Roads will be ready for new centre, court told

New roads and roundabouts to service the development of Frankton Flats should be under construction within 18 months, the NZ Transport Agency says.

An Environment Court hearing began yesterday in the continuing battle for development rights on the last remaining large-scale slice of flat retail land in Queenstown.

The first of three one-week proceedings spread across this month and next month started before Judge Jane Borthwick and commissioners Ross Dunlop and David Bunting.

NZ Transport Agency southern planning and investment manager Ian McCabe said construction of roundabouts and roads was likely within the next 12 to 18 months.

"Glenda [Drive] has been slated for safety improvements for some time. That has been on the books for quite a while and it's looking like it's to be constructed in the next construction season.

"Fundamentally, we have agreed on the location. I am hopeful that infrastructure will be there to address the increase in traffic and well in advance of development."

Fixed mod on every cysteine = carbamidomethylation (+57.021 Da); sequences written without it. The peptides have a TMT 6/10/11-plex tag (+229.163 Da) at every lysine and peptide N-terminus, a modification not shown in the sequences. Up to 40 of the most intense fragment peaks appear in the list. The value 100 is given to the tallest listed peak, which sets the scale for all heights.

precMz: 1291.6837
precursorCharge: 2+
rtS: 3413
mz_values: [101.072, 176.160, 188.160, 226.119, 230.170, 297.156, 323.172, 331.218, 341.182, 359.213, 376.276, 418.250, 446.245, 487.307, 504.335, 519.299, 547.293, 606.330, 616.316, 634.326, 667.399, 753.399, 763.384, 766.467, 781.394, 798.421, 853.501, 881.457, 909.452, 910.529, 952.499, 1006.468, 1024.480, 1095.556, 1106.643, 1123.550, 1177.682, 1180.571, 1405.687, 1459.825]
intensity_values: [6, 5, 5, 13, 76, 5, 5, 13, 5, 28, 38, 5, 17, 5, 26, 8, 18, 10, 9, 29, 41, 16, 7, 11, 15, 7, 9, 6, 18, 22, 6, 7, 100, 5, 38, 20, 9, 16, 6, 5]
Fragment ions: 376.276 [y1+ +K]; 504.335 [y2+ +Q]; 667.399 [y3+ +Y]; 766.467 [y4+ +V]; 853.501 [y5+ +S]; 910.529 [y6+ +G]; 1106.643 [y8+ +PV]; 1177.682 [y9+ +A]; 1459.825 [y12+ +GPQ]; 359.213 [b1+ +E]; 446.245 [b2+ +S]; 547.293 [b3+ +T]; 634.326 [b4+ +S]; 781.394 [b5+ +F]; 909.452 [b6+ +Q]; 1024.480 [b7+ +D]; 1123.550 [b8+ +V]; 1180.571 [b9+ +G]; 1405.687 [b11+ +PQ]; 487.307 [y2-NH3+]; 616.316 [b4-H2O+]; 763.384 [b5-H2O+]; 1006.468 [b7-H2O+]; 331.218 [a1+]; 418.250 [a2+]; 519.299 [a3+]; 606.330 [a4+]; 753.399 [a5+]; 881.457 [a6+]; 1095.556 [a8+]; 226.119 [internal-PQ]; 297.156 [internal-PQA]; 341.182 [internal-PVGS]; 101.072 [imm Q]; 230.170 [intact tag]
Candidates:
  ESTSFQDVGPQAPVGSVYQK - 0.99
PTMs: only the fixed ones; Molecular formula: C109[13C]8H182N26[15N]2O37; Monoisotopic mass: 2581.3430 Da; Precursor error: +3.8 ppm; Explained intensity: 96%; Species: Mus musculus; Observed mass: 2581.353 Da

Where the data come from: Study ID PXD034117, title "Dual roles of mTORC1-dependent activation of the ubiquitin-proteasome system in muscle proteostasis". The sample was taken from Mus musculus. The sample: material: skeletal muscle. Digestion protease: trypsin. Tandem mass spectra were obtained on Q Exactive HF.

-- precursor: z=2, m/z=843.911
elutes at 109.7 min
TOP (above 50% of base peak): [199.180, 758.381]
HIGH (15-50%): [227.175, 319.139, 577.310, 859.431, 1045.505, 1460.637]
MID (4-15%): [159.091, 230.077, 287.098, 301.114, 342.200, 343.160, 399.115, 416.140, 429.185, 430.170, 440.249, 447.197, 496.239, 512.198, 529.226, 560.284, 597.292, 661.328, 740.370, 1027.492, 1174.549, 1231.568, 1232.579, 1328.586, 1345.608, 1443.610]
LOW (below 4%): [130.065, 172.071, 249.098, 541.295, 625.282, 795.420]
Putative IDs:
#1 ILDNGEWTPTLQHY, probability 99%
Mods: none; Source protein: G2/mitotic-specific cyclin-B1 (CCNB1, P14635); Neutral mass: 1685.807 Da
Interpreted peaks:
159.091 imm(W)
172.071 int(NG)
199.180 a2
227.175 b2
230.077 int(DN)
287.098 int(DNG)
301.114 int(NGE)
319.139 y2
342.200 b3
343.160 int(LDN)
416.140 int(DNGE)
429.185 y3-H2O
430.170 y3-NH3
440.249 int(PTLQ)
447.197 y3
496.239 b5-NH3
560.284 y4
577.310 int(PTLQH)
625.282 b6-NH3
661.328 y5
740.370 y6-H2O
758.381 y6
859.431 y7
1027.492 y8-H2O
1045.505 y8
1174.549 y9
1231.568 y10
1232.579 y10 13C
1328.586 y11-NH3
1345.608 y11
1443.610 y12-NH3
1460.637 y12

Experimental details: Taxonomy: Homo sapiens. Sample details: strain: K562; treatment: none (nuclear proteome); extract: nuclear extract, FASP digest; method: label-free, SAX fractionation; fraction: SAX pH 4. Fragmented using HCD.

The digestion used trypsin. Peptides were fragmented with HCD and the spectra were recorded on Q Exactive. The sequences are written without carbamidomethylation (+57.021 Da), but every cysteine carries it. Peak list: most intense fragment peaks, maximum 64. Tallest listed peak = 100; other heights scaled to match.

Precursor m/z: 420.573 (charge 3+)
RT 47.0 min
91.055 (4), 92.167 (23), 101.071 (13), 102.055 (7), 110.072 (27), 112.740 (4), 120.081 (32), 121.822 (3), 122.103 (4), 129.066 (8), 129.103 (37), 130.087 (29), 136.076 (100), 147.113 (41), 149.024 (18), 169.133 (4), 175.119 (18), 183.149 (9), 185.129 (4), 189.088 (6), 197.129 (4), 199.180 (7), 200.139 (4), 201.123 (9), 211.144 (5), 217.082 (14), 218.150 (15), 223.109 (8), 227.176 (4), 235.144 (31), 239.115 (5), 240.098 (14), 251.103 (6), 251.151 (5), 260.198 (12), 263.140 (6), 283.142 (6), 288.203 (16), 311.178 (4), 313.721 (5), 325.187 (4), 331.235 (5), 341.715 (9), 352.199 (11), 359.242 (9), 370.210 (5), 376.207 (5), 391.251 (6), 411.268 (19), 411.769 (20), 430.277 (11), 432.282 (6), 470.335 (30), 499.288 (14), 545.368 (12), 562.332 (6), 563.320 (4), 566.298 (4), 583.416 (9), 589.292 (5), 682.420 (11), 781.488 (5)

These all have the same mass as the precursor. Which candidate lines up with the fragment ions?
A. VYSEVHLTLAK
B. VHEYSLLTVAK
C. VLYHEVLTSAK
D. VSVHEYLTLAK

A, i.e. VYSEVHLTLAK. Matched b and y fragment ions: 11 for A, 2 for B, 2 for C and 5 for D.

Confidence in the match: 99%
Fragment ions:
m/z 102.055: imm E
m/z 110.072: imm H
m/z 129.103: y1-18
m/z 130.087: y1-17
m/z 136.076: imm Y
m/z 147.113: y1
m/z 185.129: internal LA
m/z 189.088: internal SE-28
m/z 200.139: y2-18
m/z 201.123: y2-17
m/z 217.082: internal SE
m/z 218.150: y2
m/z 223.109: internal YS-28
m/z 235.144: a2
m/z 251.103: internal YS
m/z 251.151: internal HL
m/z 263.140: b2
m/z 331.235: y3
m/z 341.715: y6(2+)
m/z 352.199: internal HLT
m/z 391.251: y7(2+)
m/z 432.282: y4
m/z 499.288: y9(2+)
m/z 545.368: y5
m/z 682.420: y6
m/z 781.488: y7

Development conditions include the completion of roading infrastructure before any new buildings or services open to the public, the court was told.

Shotover Park is the owner of a land block slated to have a $50 million Pak 'n Save supermarket and Mitre 10 Mega, while Queenstown Gateway, run by developer Tony Gapes, is the owner of a site slated for a $125m mall with a Countdown supermarket as an anchor tenant.

Mr Dunlop said he seriously hoped the agency programmed financial resources that aligned with proposed developments and there was dialogue at senior levels.

Mr McCabe said road and roundabout connections were part of the National Land Transport strategy's latest three-year programme, which ends next year.

"In terms of the progress, I would anticipate the infrastructure should be in place in time for Mitre 10 Mega and Pak 'n Save and contributing parties are anxious to get that progressed."

The land bounded by State Highway 6, Glenda Drive, Remarkables Park and Queenstown Airport is the last large tract of flat land available for big-box retail in Queenstown.

The Frankton Flats zones have been at the centre of resource consent, Environment Court and High Court hearings, appeals and cross-appeals for the best part of a decade.

Rezoning designations also need to be resolved under the Queenstown Lakes District Council's plan change 19.

The Southland Times